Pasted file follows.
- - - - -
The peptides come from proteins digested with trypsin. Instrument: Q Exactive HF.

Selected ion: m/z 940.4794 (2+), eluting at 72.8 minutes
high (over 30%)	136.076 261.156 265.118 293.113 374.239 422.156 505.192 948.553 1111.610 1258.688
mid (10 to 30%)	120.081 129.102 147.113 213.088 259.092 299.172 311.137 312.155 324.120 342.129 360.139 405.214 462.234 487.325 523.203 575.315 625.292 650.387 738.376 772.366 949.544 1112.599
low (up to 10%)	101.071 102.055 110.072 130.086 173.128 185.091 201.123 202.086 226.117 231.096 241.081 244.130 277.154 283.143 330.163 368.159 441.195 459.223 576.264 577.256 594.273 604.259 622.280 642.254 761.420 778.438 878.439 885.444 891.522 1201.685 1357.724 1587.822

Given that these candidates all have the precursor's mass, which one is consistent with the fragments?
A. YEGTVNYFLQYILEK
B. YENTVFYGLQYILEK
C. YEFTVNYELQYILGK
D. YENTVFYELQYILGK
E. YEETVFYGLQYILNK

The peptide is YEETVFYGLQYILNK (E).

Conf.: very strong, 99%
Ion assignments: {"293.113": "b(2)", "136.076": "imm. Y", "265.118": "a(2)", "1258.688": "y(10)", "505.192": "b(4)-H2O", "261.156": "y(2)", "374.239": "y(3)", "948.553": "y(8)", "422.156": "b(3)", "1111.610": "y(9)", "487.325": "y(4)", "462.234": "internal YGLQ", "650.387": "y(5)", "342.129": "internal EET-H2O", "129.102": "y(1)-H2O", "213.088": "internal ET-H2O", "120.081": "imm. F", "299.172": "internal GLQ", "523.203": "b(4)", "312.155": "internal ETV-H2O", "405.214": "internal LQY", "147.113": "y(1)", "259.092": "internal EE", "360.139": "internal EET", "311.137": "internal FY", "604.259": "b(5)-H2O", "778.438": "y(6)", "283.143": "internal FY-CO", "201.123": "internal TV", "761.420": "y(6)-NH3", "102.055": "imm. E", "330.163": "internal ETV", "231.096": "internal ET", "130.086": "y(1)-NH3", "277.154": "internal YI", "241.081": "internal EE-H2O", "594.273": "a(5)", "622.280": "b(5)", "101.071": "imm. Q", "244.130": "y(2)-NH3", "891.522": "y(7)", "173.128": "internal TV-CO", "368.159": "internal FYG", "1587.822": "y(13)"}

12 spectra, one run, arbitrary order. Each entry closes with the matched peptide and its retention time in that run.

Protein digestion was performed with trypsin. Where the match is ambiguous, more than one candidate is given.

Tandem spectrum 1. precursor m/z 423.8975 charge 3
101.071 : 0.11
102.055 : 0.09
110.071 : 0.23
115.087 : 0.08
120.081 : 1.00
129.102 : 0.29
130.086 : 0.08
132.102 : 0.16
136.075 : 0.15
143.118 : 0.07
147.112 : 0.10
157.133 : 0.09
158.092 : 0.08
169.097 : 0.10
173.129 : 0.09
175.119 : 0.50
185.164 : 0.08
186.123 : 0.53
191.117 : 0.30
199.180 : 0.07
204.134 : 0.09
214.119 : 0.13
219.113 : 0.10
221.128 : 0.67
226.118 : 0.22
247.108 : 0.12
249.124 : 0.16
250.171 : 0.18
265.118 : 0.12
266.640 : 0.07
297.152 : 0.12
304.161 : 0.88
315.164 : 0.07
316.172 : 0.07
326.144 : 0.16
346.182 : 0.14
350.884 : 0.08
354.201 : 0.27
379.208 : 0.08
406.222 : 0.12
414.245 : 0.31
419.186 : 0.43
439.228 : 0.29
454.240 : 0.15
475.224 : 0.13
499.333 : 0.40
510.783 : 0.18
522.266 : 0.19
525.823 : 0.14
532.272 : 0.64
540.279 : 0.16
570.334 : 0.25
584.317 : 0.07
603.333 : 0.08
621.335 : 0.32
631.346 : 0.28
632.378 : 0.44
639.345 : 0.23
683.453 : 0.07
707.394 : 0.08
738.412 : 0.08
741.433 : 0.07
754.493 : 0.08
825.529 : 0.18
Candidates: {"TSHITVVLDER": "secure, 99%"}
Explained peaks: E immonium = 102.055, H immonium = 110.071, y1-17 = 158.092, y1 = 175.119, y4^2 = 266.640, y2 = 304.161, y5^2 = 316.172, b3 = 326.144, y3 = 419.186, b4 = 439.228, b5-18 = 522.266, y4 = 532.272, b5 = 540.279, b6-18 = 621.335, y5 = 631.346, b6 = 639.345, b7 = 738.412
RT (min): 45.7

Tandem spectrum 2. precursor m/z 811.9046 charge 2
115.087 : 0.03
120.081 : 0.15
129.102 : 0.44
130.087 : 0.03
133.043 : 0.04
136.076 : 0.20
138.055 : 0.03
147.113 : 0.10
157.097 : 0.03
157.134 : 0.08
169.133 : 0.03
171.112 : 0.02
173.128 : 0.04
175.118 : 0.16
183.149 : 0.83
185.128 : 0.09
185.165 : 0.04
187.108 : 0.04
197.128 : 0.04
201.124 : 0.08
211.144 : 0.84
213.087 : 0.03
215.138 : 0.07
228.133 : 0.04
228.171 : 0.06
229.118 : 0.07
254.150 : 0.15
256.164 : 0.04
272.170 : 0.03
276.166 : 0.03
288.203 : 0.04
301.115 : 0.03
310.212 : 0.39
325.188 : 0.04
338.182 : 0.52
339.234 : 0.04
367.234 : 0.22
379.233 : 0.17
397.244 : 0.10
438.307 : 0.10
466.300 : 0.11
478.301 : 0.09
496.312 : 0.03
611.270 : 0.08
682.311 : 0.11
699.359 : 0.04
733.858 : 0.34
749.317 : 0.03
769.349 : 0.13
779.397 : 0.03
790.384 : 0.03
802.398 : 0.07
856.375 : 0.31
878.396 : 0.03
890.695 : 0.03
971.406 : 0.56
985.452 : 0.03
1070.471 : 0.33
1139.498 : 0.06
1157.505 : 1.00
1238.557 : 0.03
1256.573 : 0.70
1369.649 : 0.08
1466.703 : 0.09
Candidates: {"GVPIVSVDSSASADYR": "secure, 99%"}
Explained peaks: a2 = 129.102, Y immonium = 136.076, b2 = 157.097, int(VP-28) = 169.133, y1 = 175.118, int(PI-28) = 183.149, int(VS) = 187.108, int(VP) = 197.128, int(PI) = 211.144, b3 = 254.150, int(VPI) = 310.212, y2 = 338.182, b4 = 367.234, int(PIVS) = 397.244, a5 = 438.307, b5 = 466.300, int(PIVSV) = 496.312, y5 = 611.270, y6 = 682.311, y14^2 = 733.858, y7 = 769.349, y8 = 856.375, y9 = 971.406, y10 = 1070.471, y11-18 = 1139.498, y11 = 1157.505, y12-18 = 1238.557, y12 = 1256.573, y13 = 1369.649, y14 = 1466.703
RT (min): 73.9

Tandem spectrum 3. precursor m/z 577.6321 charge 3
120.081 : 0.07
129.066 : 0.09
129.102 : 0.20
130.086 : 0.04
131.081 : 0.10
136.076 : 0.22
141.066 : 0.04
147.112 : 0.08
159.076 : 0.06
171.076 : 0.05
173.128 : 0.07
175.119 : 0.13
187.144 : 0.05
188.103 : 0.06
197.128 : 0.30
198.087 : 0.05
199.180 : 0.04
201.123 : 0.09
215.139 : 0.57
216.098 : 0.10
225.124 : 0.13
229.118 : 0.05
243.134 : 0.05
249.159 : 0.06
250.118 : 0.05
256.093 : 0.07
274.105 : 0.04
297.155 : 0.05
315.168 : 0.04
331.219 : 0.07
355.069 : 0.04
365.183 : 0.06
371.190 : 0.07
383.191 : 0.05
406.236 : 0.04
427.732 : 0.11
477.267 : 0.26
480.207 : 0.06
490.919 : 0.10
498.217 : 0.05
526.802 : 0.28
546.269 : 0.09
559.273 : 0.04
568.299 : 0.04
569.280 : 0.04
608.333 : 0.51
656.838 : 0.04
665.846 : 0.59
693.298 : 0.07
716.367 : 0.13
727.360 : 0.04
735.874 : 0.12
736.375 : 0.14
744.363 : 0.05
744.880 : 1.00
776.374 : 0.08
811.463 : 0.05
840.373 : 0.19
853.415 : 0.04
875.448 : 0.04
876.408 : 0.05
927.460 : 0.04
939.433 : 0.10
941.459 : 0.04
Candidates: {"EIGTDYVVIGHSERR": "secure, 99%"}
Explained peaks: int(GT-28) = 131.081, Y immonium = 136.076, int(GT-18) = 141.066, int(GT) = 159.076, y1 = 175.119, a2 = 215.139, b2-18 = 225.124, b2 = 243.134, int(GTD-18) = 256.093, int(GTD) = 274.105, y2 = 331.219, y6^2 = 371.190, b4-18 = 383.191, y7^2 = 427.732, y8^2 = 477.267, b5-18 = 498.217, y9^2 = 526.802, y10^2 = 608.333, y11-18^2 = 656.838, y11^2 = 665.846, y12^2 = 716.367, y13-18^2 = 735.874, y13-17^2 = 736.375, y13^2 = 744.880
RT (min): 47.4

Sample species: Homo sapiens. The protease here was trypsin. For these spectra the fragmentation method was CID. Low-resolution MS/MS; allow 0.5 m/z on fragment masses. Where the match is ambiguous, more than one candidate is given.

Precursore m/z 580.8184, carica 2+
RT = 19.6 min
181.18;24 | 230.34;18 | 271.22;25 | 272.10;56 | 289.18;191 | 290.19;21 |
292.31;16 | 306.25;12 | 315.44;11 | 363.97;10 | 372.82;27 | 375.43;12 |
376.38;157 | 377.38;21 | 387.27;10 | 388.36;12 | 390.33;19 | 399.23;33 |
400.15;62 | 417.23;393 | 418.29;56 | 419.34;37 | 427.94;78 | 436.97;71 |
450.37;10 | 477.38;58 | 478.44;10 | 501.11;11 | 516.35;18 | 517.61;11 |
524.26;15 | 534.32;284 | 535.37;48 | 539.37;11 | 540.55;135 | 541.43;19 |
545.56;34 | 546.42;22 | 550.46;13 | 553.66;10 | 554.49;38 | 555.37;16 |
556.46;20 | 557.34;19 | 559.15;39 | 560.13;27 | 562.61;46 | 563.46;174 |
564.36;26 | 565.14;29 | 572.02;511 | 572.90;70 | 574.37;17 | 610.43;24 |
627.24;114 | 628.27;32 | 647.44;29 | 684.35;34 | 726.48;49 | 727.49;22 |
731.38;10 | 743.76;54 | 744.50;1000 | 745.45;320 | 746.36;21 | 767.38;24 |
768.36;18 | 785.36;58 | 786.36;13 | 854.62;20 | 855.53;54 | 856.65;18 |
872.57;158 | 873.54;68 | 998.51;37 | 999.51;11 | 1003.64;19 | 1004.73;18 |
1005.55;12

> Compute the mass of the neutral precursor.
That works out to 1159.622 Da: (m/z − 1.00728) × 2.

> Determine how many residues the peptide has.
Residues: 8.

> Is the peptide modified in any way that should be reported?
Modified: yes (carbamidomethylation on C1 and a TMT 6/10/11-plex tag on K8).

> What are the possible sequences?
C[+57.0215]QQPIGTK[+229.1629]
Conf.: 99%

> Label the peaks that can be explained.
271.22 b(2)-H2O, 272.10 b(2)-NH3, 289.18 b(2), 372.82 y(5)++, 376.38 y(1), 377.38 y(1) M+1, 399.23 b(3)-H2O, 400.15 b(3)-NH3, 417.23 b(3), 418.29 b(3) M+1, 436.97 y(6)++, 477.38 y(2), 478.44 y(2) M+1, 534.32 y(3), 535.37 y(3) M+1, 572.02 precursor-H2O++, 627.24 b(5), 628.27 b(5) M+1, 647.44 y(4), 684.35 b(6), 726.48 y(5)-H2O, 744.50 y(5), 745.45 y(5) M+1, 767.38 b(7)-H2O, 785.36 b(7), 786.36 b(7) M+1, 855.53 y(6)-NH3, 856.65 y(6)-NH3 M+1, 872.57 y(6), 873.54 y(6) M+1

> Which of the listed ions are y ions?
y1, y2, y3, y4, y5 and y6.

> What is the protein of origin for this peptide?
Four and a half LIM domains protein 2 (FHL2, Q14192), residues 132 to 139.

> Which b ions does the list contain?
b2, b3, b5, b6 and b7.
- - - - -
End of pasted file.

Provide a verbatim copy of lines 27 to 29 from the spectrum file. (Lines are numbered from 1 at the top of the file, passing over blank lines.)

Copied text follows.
143.118 : 0.07
147.112 : 0.10
157.133 : 0.09